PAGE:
When teaching research methods to first-year college students, I used to tell them that scientists try to prove themselves wrong. But last year, I took that out—it felt too dishonest. At its best, science is about figuring out where we’re wrong, about constant course correction.
Unfortunately, the pressures society has placed on scientists have made it almost impossible for us to admit when we’re wrong. We’re rewarded—by funding agencies, by prestigious scientific journals, by the media—for cherry-picking and polishing our results to make them look as shiny as possible. “Groundbreaking” discoveries are often the standard for getting a job or getting promoted. When the stakes are that high, it’s easy for scientists to start seeing what we need to see—to convince ourselves that our embellished findings are rock solid because we have to. What’s worse, there is little incentive for scientists to challenge and correct each other. Doing the hard work of checking each other’s discoveries is not glamorous. And when scientists bother to do it, the response is rarely gratitude—instead, efforts to point out legitimate errors in methodology are often met with accusations of bullying. Indeed, science’s dirty little secret is that scientists are often actively hostile to the very mechanism that science depends on: self-correction.
The story of Amy Cuddy, as told in a recent New York Times Magazine story, illustrates why self-correction is so rare in science. In painting a moving portrait of Cuddy’s life over the past few years, it conflates Cuddy’s experience as the target of scientific criticism with her experience as the target of something much more vicious and universal: actual bullying. Susan Dominus’ piece centers around the replication crisis, the “revolution” in psychology whose aim is to improve the rigor of psychology research (the revolution that, according to the title of Dominus’ piece, came for Cuddy, one of the researchers behind the power-posing finding that has failed several replication attempts). As Dominus writes, “Cuddy, in particular, has emerged from this upheaval as a unique object of social psychology’s new, enthusiastic spirit of self-flagellation—as if only in punishing one of its most public stars could it fully break from its past.” As an example of this zeal for taking Cuddy down, Dominus describes a blog post written by Joe Simmons and Uri Simonsohn, saying, “Cuddy felt as if Simmons had set them up; that they included her TED talk in the headline made it feel personal, as if they were going after her rather than the work.”
These characterizations frame the blog post in question as a personal attack, motivated by a desire to punish Cuddy. But when I read it, what I see is a well-reasoned criticism of a scientific claim—exactly the kind we need more, not less, of. Scientific journals will sometimes publish findings that turn out not to be true (I know—I’ve been an editor at several journals and I’ve made mistakes). That’s OK, as long as we have a mechanism for correcting the record. And the kinds of critiques that Simmons and Simonsohn wrote are our best hope for correction. It’s understandable that the criticism felt personal to Cuddy—when we critique a scientific claim, we are necessarily saying that the people making it are wrong. But as painful as it may be, this type of criticism is completely appropriate, and even necessary, for science to proceed.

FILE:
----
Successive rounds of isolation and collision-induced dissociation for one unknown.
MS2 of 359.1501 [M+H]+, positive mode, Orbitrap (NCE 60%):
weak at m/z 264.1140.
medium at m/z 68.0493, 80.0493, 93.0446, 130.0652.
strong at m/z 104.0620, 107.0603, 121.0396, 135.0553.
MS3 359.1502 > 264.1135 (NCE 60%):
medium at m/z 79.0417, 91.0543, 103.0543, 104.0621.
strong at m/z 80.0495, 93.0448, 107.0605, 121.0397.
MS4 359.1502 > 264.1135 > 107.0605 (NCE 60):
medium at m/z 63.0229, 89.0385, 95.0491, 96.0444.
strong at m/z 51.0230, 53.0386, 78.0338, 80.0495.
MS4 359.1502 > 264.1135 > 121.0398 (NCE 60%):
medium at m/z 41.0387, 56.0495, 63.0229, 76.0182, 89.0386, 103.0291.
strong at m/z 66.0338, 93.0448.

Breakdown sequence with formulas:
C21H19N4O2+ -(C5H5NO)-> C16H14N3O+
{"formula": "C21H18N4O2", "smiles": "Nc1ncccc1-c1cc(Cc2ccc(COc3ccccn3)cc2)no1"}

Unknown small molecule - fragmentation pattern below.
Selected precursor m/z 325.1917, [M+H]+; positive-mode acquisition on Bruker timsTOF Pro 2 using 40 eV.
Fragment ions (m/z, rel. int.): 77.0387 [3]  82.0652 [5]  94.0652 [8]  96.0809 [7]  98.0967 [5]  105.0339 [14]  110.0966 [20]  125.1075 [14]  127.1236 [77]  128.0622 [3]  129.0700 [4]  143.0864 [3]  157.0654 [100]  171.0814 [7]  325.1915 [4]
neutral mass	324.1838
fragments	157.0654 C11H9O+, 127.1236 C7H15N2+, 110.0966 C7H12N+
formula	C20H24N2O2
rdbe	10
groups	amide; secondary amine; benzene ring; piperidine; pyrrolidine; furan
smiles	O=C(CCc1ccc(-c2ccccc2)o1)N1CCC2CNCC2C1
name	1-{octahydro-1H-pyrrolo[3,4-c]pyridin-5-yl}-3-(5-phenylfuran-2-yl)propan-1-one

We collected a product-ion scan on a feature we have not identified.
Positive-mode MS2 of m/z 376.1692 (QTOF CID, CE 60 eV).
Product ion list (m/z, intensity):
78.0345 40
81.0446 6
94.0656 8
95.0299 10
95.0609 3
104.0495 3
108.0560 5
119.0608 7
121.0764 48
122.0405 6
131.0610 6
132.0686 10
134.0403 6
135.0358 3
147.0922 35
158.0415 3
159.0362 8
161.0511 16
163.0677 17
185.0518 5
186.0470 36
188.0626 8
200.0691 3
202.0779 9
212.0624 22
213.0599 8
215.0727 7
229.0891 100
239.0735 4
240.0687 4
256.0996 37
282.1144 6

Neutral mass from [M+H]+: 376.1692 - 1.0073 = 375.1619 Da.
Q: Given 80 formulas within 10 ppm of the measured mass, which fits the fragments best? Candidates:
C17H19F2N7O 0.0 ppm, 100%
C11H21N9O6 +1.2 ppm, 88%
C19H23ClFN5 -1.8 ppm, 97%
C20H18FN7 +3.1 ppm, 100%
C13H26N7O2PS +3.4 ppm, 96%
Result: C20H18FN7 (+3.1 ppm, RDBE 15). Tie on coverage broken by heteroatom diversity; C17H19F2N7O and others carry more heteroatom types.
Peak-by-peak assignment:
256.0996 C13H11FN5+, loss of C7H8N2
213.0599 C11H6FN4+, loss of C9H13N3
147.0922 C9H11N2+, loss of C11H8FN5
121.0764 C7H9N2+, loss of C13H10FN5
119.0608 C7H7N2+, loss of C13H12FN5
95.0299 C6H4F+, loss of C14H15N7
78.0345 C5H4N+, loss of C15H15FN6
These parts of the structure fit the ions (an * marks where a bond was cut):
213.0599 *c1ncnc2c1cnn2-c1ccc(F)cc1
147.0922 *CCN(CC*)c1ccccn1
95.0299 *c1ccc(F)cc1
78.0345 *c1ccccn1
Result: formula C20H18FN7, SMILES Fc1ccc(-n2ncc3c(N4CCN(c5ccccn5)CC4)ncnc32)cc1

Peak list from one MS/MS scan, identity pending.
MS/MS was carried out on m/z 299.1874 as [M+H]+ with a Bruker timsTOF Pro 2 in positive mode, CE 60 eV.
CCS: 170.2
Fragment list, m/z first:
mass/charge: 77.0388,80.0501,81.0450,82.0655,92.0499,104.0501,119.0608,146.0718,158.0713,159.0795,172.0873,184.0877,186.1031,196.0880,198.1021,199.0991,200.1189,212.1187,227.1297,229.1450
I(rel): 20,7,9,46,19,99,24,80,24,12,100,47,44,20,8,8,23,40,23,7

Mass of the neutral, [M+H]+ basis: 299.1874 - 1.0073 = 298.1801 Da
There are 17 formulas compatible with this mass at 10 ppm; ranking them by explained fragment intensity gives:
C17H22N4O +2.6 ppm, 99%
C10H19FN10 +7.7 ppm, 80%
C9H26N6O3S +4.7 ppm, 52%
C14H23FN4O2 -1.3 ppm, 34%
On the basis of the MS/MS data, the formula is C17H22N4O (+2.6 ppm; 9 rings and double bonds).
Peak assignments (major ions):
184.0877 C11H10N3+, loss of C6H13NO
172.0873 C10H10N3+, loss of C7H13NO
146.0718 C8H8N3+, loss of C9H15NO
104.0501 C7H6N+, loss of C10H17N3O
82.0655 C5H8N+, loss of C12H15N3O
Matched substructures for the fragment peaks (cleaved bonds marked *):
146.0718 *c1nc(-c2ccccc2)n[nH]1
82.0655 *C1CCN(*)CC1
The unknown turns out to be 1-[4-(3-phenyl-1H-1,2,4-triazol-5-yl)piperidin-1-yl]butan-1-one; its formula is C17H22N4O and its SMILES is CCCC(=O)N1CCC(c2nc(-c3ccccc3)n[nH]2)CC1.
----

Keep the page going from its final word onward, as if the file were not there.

Cuddy’s story is an important story to tell: It is a story of a woman living in a misogynistic society, having to put up with internet bullies who I have no doubt have cruelly and unreasonably criticized her life and career. But it is also a story of a woman experiencing completely appropriate scientific criticism of a finding she published. Conflating those issues, and the people delivering the “attacks,” does a disservice to the fight for gender equality, and it does a disservice to science.
We live in a world where women who rise to the top almost invariably must endure systematic harassment and threats of assault along the way. Being a public figure demands heroic levels of bravery from them, particularly given that women are still underrepresented in positions of leadership. But if we are going to deal with this problem, and tackle the harassment women face in their fields, this requires us to be clear about the line between criticism and bullying. Blurring the line by painting scientific disagreement as bullying dilutes these efforts and makes it harder to tackle the problem. It sends the message that any disagreement with a woman could be seen as an attack, and it makes it easier for women’s claims of harassment to not be taken seriously.
If scientists who scrutinize each other’s work are painted as bullies (or worse, sexist bullies), scientific criticism will become radioactive—no scientist in her right mind will go anywhere near it. This would have terrible consequences for science. Social science has the potential to help people, to make society more just, but we’ll only get there if someone does the hard work of verifying and replicating promising leads and, when necessary, correcting our errors. Finding solutions to society’s problems requires a robust social science that is full of criticism and debate.
It cannot be controversial for one scientist to say to another, “I think you’re wrong,” or, “Show me your evidence.” Indeed, the motto of the Royal Society of Science is nullius in verba, which means “take no one’s word.” There should be no sacred findings in science. When someone challenges a finding, even one that has the potential to empower women, we should be grateful for the extra scrutiny—it is by surviving this type of scrutiny that a promising scientific finding has any chance of becoming a scientific fact.